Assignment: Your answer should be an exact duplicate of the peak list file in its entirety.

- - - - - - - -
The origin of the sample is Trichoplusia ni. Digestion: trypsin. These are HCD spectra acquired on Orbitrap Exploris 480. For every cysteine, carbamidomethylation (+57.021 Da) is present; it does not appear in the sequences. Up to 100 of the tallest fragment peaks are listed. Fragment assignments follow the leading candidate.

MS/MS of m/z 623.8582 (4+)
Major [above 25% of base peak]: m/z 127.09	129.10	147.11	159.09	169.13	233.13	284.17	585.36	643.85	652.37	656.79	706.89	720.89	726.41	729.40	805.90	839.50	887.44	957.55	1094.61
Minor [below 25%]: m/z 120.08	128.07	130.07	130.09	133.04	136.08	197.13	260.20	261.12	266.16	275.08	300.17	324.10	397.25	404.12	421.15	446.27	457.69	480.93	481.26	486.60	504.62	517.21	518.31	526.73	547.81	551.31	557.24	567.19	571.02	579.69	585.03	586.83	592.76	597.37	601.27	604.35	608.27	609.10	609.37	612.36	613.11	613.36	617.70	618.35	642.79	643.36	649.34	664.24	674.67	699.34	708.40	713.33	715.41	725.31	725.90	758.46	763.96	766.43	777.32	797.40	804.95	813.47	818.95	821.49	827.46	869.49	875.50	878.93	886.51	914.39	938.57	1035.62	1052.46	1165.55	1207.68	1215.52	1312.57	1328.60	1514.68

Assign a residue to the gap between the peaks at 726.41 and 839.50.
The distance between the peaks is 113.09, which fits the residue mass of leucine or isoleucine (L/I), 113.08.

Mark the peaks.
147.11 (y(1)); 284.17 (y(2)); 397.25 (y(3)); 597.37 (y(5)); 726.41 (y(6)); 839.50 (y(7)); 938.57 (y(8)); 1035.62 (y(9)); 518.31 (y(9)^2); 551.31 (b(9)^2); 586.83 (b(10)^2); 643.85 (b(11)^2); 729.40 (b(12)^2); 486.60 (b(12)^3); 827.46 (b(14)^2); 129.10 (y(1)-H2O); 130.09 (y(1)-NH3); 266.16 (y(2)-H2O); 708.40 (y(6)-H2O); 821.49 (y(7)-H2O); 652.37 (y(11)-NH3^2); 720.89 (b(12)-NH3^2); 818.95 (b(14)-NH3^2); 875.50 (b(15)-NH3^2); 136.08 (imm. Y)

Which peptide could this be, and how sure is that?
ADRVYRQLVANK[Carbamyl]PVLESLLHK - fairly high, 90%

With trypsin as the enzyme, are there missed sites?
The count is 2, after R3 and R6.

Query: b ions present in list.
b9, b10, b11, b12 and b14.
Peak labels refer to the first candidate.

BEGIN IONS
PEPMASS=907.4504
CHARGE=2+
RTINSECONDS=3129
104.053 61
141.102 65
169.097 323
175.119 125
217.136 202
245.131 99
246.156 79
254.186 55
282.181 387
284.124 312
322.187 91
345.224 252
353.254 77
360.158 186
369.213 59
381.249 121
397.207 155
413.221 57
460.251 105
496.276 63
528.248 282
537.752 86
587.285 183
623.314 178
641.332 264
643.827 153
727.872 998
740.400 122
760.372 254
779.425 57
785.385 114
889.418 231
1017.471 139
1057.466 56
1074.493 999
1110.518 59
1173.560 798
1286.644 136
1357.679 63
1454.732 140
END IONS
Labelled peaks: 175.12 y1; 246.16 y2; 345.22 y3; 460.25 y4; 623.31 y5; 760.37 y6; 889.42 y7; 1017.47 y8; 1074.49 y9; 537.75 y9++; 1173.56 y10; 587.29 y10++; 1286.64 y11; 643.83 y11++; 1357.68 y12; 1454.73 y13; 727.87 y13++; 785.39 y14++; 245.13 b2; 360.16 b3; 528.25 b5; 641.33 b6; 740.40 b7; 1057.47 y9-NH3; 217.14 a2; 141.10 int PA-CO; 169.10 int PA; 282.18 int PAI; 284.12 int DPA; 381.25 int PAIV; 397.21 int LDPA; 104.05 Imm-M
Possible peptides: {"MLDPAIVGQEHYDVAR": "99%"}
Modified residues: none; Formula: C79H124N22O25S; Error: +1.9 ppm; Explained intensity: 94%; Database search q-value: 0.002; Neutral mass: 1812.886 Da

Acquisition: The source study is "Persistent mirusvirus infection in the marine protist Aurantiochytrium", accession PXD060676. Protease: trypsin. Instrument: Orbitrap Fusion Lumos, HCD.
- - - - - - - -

The origin of the sample is Trichoplusia ni. Digestion: trypsin. These are HCD spectra acquired on Orbitrap Exploris 480. For every cysteine, carbamidomethylation (+57.021 Da) is present; it does not appear in the sequences. Up to 100 of the tallest fragment peaks are listed. Fragment assignments follow the leading candidate.

MS/MS of m/z 623.8582 (4+)
Major [above 25% of base peak]: m/z 127.09	129.10	147.11	159.09	169.13	233.13	284.17	585.36	643.85	652.37	656.79	706.89	720.89	726.41	729.40	805.90	839.50	887.44	957.55	1094.61
Minor [below 25%]: m/z 120.08	128.07	130.07	130.09	133.04	136.08	197.13	260.20	261.12	266.16	275.08	300.17	324.10	397.25	404.12	421.15	446.27	457.69	480.93	481.26	486.60	504.62	517.21	518.31	526.73	547.81	551.31	557.24	567.19	571.02	579.69	585.03	586.83	592.76	597.37	601.27	604.35	608.27	609.10	609.37	612.36	613.11	613.36	617.70	618.35	642.79	643.36	649.34	664.24	674.67	699.34	708.40	713.33	715.41	725.31	725.90	758.46	763.96	766.43	777.32	797.40	804.95	813.47	818.95	821.49	827.46	869.49	875.50	878.93	886.51	914.39	938.57	1035.62	1052.46	1165.55	1207.68	1215.52	1312.57	1328.60	1514.68

Assign a residue to the gap between the peaks at 726.41 and 839.50.
The distance between the peaks is 113.09, which fits the residue mass of leucine or isoleucine (L/I), 113.08.

Mark the peaks.
147.11 (y(1)); 284.17 (y(2)); 397.25 (y(3)); 597.37 (y(5)); 726.41 (y(6)); 839.50 (y(7)); 938.57 (y(8)); 1035.62 (y(9)); 518.31 (y(9)^2); 551.31 (b(9)^2); 586.83 (b(10)^2); 643.85 (b(11)^2); 729.40 (b(12)^2); 486.60 (b(12)^3); 827.46 (b(14)^2); 129.10 (y(1)-H2O); 130.09 (y(1)-NH3); 266.16 (y(2)-H2O); 708.40 (y(6)-H2O); 821.49 (y(7)-H2O); 652.37 (y(11)-NH3^2); 720.89 (b(12)-NH3^2); 818.95 (b(14)-NH3^2); 875.50 (b(15)-NH3^2); 136.08 (imm. Y)

Which peptide could this be, and how sure is that?
ADRVYRQLVANK[Carbamyl]PVLESLLHK - fairly high, 90%

With trypsin as the enzyme, are there missed sites?
The count is 2, after R3 and R6.

Query: b ions present in list.
b9, b10, b11, b12 and b14.
Peak labels refer to the first candidate.

BEGIN IONS
PEPMASS=907.4504
CHARGE=2+
RTINSECONDS=3129
104.053 61
141.102 65
169.097 323
175.119 125
217.136 202
245.131 99
246.156 79
254.186 55
282.181 387
284.124 312
322.187 91
345.224 252
353.254 77
360.158 186
369.213 59
381.249 121
397.207 155
413.221 57
460.251 105
496.276 63
528.248 282
537.752 86
587.285 183
623.314 178
641.332 264
643.827 153
727.872 998
740.400 122
760.372 254
779.425 57
785.385 114
889.418 231
1017.471 139
1057.466 56
1074.493 999
1110.518 59
1173.560 798
1286.644 136
1357.679 63
1454.732 140
END IONS
Labelled peaks: 175.12 y1; 246.16 y2; 345.22 y3; 460.25 y4; 623.31 y5; 760.37 y6; 889.42 y7; 1017.47 y8; 1074.49 y9; 537.75 y9++; 1173.56 y10; 587.29 y10++; 1286.64 y11; 643.83 y11++; 1357.68 y12; 1454.73 y13; 727.87 y13++; 785.39 y14++; 245.13 b2; 360.16 b3; 528.25 b5; 641.33 b6; 740.40 b7; 1057.47 y9-NH3; 217.14 a2; 141.10 int PA-CO; 169.10 int PA; 282.18 int PAI; 284.12 int DPA; 381.25 int PAIV; 397.21 int LDPA; 104.05 Imm-M
Possible peptides: {"MLDPAIVGQEHYDVAR": "99%"}
Modified residues: none; Formula: C79H124N22O25S; Error: +1.9 ppm; Explained intensity: 94%; Database search q-value: 0.002; Neutral mass: 1812.886 Da

Acquisition: The source study is "Persistent mirusvirus infection in the marine protist Aurantiochytrium", accession PXD060676. Protease: trypsin. Instrument: Orbitrap Fusion Lumos, HCD.